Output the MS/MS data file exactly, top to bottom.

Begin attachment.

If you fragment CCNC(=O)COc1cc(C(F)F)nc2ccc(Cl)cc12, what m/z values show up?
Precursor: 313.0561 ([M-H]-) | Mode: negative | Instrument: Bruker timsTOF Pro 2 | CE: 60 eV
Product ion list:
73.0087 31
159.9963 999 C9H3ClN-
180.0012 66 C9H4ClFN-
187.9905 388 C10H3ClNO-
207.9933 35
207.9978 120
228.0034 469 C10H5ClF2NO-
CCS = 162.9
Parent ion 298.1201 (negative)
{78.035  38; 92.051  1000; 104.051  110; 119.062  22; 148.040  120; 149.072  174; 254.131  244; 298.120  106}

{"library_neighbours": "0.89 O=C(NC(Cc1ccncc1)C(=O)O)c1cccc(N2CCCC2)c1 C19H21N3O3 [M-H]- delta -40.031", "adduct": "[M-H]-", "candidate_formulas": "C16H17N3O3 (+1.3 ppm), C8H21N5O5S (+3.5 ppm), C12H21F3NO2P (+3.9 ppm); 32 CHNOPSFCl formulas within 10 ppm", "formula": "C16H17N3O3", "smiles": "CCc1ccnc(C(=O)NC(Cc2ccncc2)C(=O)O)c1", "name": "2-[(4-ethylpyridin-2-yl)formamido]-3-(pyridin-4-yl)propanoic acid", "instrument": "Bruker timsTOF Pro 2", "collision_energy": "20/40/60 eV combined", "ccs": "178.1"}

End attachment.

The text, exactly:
If you fragment CCNC(=O)COc1cc(C(F)F)nc2ccc(Cl)cc12, what m/z values show up?
Precursor: 313.0561 ([M-H]-) | Mode: negative | Instrument: Bruker timsTOF Pro 2 | CE: 60 eV
Product ion list:
73.0087 31
159.9963 999 C9H3ClN-
180.0012 66 C9H4ClFN-
187.9905 388 C10H3ClNO-
207.9933 35
207.9978 120
228.0034 469 C10H5ClF2NO-
CCS = 162.9
Parent ion 298.1201 (negative)
{78.035  38; 92.051  1000; 104.051  110; 119.062  22; 148.040  120; 149.072  174; 254.131  244; 298.120  106}

{"library_neighbours": "0.89 O=C(NC(Cc1ccncc1)C(=O)O)c1cccc(N2CCCC2)c1 C19H21N3O3 [M-H]- delta -40.031", "adduct": "[M-H]-", "candidate_formulas": "C16H17N3O3 (+1.3 ppm), C8H21N5O5S (+3.5 ppm), C12H21F3NO2P (+3.9 ppm); 32 CHNOPSFCl formulas within 10 ppm", "formula": "C16H17N3O3", "smiles": "CCc1ccnc(C(=O)NC(Cc2ccncc2)C(=O)O)c1", "name": "2-[(4-ethylpyridin-2-yl)formamido]-3-(pyridin-4-yl)propanoic acid", "instrument": "Bruker timsTOF Pro 2", "collision_energy": "20/40/60 eV combined", "ccs": "178.1"}